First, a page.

It wasn’t the Free Tibet protests, to which the Chinese government reacted aggressively despite their insistence that there would be zones set up for the demonstrations. The focus wasn’t Usain Bolt’s amazing 100m and 200m record-breaking sprints. It wasn’t on the smog in Beijing that forced at least one athlete to drop out of the Games due to asthmatic issues.

No, the focus of the 2008 Olympic Games was on Michael Fred Phelps.

Sports Illustrated’s illustrious Sportsman of the Year award went to Phelps; the identity of the recipient was never in doubt. The swimmer pulled in an unprecedented eight gold medals, breaking the world record in each event (including the relays), prompting the previous record holder for most medals, Mark Spitz, to declare, “It goes to show you that not only is this guy the greatest swimmer of all time and the greatest Olympian of all time, he’s maybe the greatest athlete of all time. He’s the greatest racer who ever walked the planet.”

The media fawned over Phelps, noting his apparent willingness to interact and play with children after practices. When questioned about possible doping to enhance his performance in the Olympics, Phelps pointed out that he had signed up for Project Believe, which takes those who volunteered and submits them to addition testing, beyond what is required by World Anti-Doping Agency guidelines. Phelps has been called a “solitary man” with a “rigid focus,” “kind-hearted” and “incredibly invested in the success of the people he cares about.”

This guy is competitive, enormously gifted, driven, and by golly, he’s American (also known as ‘Mericun). The United States press and public could find no wrong in Michael Phelps.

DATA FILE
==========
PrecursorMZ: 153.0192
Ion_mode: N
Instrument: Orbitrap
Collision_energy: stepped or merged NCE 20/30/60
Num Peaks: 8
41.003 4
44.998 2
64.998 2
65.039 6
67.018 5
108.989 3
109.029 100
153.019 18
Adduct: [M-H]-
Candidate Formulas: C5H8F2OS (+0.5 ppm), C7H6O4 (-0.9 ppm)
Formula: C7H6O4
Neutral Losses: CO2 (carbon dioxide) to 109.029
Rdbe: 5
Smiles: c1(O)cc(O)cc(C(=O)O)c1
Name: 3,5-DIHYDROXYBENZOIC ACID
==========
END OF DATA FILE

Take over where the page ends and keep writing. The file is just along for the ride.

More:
In the past few hours, the sporting world has experienced a bit of a shock…

Phelps bong

According to sources reporting to News of the World, Michael Phelps is the man in the above picture, almost certainly taking a hit from a bong.

THIS is the astonishing picture which could destroy the career of the greatest competitor in Olympic history.

In our exclusive photo Michael Phelps, who won a record EIGHT gold medals for swimming at the Beijing games last summer, draws from a bong.

And after sporting chiefs announced laws which mean four-year bans for drug-taking, Phelps’ dreams of adding to his overall 14 gold medal tally at the 2012 games in London could already be OVER.

Over three years away, Phelps’ dreams of matching his Beijing accomplishments at the 2012 Olympics in London are quite possibly finished. Our hero has not only fallen, but been described as loud, obnoxious, and seemingly at home with a bong in his hands.

[UPDATE] – It appears drug testing only eliminates a player from competition for four years during testing periods. 2012 is still on for Phelps.

Our hero has fallen.

The media (both American and international) has an alarming tendency to build our rising stars up with fanfare, and document their often rapid declines with barely-sustainable glee. Britney Spears, Kobe Bryant, Lindsay Lohan, Bill Clinton, and George W. Bush are but a handful among the thousands that have been crushed by the media, every aspect of their lives criticized and mocked. We most often highlight their mistakes, sometimes deservedly (but not necessarily rightfully) so.

American has often called itself a nation that is quick to forgive. Perhaps, but we never forget. We also must admit to enjoying the trampling of a public figure underneath our collective feet.

But at what cost is this being done?

Michael Phelps has messed up, period. This is a crucial time of his life, and how he reacts to this fiasco is entirely up to him, but how we react is up to us. Even if he is banned from the 2012 London Olympics, would we still cheer on his return in 2016, hoping beyond hope that our fallen star could rise again?